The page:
WASHINGTON—The NFL took a loss on Monday, Nov. 2, as the U.S. Supreme Court decided that it would not review an antitrust case that the league is involved in against bars, restaurants and other retail establishments over telecast rights.
The case, National Football League v. Ninth Inning, challenges the league’s practice of teams pooling telecast rights and collectively negotiating a licensing package for out-of-market games. The plaintiffs feel that they are paying “supracompetitive” prices for DirecTV’s SundayTicket to broadcast these games and argue that better terms could be reached if the teams were allowed to compete for individual game streams.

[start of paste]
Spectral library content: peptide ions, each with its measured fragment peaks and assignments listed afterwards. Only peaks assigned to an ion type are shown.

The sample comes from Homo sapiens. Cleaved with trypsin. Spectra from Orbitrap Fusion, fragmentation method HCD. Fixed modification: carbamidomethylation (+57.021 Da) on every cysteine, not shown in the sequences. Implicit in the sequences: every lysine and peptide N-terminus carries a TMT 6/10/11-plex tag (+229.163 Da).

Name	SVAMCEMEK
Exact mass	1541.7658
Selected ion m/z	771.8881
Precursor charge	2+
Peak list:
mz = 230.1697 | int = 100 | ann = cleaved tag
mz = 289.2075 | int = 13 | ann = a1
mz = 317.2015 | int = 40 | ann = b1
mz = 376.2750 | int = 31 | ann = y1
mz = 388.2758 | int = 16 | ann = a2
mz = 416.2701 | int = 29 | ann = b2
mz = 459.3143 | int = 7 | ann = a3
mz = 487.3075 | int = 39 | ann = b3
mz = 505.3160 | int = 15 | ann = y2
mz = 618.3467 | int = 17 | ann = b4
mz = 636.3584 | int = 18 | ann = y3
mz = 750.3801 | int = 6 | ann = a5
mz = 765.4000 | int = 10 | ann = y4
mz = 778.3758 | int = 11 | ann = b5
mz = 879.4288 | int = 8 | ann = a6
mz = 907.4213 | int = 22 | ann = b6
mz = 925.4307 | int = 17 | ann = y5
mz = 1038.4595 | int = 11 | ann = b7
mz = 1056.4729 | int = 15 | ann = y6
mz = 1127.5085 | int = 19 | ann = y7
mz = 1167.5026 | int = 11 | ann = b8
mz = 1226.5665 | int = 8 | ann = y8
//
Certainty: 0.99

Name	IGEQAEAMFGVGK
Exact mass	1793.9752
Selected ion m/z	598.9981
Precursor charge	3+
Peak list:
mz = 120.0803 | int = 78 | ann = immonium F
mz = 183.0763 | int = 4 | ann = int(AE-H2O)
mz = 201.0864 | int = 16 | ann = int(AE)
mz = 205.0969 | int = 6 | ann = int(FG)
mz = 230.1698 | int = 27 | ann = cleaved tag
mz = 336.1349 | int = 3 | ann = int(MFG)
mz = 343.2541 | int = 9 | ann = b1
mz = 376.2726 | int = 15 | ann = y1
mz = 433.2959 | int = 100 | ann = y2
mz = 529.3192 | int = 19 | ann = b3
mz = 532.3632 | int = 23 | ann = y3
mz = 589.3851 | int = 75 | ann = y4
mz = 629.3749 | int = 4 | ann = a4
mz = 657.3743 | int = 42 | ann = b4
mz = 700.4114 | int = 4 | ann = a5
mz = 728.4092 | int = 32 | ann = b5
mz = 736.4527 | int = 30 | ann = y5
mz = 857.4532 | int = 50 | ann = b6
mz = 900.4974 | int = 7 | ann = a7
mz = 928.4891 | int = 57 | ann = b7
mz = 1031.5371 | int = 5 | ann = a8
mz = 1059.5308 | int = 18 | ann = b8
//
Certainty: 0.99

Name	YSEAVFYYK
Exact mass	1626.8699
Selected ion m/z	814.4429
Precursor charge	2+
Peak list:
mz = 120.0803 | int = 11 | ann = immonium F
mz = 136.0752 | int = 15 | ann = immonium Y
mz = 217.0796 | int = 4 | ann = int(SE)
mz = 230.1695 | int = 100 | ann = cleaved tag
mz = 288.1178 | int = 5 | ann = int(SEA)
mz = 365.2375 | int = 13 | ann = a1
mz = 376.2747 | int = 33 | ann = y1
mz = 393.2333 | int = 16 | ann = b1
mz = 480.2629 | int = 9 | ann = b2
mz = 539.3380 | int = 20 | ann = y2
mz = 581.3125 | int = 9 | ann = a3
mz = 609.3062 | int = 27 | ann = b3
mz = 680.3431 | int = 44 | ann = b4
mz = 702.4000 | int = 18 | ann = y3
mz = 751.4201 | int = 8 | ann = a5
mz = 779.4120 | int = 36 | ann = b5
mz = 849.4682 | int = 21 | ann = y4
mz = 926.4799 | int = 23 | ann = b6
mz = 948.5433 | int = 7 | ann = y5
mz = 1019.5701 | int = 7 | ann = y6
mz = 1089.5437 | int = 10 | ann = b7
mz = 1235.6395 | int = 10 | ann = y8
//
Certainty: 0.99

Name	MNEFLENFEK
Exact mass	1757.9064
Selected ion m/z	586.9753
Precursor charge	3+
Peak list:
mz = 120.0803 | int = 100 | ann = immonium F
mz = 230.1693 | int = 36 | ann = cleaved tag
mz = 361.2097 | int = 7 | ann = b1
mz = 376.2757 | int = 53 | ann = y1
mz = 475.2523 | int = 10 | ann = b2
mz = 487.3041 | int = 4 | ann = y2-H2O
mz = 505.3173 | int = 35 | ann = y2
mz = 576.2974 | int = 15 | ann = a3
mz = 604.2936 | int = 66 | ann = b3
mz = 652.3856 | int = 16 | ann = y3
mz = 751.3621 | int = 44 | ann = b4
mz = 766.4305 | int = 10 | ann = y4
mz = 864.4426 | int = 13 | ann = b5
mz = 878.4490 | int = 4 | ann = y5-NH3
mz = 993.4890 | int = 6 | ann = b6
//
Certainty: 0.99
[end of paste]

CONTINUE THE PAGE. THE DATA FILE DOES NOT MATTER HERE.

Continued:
In an earlier decision for the case, the U.S. 9th Circuit Court ruled that “Defendants have failed to identify, and we are unaware of, any binding precedent requiring the teams and the NFL to cooperate in order to produce the telecasts.”
If the NFL does not prevail at summary judgement or a trial, they may again petition the Supreme Court to hear the case.
The full story is available from The Hollywood Reporter.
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